With the ending of current sanctions expected to come as soon as the start of next year, Iran is now the target for trade delegations and missions from around the world. The Czech Republic is no exception and, after a ground breaking visit by the foreign minister, is now looking at the practical steps needed to exploit the opportunities when full two way trade resumes.
The visit to the 80-million strong resource rich country by foreign minister Lubomír Zaorálek in September was seen as a breakthrough in putting relations between Prague and Tehran on a better footing. Since then, the Czech Republic has been working on the basics of what is needed for full blown bilateral trade and the sectors that are most likely to benefit.
A new economic agreement between the countries and one offering investment protection for both sides are some of the priorities that could be pushed through fairly quickly. Czech business sectors that look like they could most profit from an end to sanctions are engineering, energy and transport infrastructure, those offering hospital and other healthcare facilities to Iran’s relatively backward services, and the food processing sector.
Deputy foreign minister responsible for relations with non-European countries and economic diplomacy, Martin Tlapa, was one of the key speakers at the conference. He believes that Czech firms can build on solid foundations in Iran.
“The Czech Republic, former Czechoslovakia, has diplomatic relations 1925. So we are one of the countries with the longest relations with the country [Iran]. Despite circumstances, the links and the name of the Czechoslovakia and the Czech Republic, like Škoda and Bat’a, are well known in the country. I think there were a lot of deliveries in the past of machinery and for the modernization of the Iranian economy, so we hope that we can share that value in the future.”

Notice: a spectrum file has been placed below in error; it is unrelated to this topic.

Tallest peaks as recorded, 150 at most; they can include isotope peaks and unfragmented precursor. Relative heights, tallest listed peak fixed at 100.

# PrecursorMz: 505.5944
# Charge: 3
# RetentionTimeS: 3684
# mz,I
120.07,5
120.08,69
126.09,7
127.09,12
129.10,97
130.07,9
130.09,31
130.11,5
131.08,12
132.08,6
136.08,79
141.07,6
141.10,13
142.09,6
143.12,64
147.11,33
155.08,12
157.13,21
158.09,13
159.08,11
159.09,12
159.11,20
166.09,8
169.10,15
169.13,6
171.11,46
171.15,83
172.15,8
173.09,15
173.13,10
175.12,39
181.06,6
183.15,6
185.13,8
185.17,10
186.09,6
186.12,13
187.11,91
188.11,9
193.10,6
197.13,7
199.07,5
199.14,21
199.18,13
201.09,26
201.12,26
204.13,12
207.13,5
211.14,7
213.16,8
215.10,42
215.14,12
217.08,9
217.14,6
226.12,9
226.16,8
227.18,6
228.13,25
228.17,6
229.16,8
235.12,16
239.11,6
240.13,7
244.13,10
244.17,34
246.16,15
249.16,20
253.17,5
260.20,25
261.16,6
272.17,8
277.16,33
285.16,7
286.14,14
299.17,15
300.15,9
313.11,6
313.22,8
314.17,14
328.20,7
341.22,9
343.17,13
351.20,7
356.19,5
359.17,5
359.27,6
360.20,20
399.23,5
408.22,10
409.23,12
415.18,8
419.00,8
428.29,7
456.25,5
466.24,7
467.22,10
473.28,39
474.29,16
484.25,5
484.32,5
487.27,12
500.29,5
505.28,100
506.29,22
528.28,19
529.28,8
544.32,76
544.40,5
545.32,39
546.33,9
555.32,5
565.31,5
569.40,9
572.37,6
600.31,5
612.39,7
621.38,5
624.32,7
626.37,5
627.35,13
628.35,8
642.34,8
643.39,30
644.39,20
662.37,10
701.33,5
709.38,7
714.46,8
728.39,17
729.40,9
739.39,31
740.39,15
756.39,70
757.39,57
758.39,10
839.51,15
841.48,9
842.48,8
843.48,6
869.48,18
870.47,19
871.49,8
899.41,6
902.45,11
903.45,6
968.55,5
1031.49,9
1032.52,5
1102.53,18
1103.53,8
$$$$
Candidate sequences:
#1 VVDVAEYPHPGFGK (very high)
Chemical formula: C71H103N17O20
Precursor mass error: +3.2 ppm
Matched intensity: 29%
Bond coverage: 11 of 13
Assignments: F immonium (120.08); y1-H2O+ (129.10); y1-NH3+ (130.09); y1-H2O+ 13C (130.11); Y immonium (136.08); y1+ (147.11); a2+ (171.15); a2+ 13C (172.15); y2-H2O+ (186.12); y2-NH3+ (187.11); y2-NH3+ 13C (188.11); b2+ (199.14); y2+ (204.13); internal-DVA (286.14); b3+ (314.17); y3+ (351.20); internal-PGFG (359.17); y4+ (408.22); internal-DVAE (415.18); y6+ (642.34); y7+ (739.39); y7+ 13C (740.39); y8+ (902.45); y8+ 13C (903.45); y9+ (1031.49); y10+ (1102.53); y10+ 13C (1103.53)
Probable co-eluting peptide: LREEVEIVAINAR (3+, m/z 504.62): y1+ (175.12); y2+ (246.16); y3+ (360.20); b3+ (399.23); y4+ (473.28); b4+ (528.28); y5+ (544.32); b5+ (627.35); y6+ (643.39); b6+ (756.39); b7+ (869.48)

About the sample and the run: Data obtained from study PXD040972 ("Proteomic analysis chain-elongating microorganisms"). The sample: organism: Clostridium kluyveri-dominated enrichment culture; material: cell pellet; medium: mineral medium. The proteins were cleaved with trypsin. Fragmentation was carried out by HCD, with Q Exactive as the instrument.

One of the main questions though is whether Iran’s economy, restricted so long by foreign sanctions, will be really be the bonanza for Western companies that it is being portrayed. Without optimal oil and gas export earnings for many years, Iran’s state and private coffers are not that full, so deputy minister Tlapa says Czech companies should be cautious about how potential Iranian partners can finance deals.
“I think that the timing of resourcing on the Iranian side is an issue and we hope that because resources are a strong part of the Iranian economy that it will be possible. Of course, it is a limitation that has to be a part of the whole evaluation of the projects and that is something that we suggest be taken into account when the businesses are talking about future contracts and that they use all the financial instruments to that they can be on the safe side of the road.”
With that in mind, Czech state advice, aid, and safety nets for exporters are being readied. It was announced Monday that the Czech state export insurer, EGAP, is ready to boost its budget eightfold next year, to 5.24 billion crowns, for underwriting Czech exports to Iran.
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